The pace of hiring has picked up with an estimated addition of 273,000 jobs to United States payrolls in each of the last two months.
The unemployment rate edged down a tenth of a point to 3.5 percent in February, matching its lowest level in 50 years.
According to the latest Department of Labor report, increases in nonfarm payrolls hit 273,000 for a second straight month in February, outpacing an average monthly gain of 178,000 in 2019. February and January tied for the best month for gains since May 2018.
The initial estimate for payroll gains for January was revised upward 48,000 to 273,000. The December estimated was revised upward 37,000 to 184,000. The revisions bring the three-month average for job gains to 243,000.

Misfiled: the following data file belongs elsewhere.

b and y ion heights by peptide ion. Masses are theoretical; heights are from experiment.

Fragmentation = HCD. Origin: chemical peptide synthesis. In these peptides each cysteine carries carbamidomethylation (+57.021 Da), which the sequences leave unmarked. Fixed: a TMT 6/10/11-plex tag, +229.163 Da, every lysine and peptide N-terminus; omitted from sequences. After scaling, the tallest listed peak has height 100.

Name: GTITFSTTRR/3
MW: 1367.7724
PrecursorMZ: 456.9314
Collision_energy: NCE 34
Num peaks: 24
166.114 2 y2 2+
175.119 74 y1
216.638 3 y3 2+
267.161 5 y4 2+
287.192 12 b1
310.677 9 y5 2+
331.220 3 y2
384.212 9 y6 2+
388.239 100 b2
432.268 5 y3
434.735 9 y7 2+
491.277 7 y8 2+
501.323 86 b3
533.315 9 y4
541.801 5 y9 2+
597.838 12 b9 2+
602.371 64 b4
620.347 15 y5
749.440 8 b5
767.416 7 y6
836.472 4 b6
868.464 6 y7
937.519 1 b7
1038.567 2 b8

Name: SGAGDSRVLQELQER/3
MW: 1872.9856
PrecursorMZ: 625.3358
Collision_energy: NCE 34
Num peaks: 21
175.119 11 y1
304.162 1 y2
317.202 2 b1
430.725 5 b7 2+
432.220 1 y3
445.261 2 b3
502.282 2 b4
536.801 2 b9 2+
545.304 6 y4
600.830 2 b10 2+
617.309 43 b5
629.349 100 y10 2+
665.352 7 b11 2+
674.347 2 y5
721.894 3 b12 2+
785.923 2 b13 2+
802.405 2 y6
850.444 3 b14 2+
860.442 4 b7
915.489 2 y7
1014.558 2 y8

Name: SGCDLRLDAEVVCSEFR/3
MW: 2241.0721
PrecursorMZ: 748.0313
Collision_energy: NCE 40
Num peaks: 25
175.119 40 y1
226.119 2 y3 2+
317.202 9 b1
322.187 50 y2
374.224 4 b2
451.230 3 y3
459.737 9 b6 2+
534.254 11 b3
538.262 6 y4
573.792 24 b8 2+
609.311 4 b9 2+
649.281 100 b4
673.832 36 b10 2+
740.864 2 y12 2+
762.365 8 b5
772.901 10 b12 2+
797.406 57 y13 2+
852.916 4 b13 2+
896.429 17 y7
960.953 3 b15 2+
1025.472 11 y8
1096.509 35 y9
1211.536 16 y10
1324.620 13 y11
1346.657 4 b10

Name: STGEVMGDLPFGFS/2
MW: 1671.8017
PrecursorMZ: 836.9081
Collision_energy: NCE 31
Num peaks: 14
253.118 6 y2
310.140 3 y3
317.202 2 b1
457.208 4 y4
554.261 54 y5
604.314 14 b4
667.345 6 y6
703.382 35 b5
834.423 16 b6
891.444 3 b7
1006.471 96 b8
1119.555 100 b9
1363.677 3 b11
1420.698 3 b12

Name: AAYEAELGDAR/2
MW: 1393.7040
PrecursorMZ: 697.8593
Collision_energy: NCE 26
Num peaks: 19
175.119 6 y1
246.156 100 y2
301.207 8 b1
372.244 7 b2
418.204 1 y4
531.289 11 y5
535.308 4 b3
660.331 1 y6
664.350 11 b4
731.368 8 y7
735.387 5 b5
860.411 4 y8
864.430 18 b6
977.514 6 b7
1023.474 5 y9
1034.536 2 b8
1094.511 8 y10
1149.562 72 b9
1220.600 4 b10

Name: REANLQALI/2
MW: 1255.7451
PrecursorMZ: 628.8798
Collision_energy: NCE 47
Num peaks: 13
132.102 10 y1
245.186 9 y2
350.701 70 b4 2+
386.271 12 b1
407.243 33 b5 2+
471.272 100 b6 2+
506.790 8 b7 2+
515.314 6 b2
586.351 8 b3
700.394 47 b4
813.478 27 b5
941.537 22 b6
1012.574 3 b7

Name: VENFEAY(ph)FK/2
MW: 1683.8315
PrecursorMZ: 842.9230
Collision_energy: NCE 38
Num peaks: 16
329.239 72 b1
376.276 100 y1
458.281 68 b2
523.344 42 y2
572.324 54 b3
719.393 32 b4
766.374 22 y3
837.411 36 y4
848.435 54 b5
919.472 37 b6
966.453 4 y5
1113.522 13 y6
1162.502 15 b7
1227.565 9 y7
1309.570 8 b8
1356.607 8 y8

For February, 5.8 million people were counted among those unsuccessfully looking for work. Of those, 1.1 million have been out of work for 27 weeks or more. Another 4.3 million people were counted among those working part-time because their hours were cut or they were unable to find full-time positions.
The labor participation rate held steady at 63.4 percent, the highest proportion of the working-age population working or actively seeking employment since 2013.
Payroll gains were spread out among a number of industry sectors in February. Employment increased 57,000 in health care, 53,000 in food services and at drinking places, 42,000 in construction, 32,000 in professional and technical services and 26,000 in financial activities. Government payrolls increased 45,000.
The average workweek for employees on private, nonfarm payrolls edged up a tenth of an hour to 34.4 hours. The average manufacturing workweek rose two-tenth of an hour to 40.7 hours.
Average hourly wages on private, nonfarm payrolls rose 9 cents to $28.52. Hourly wages have increased 3 percent over the past year.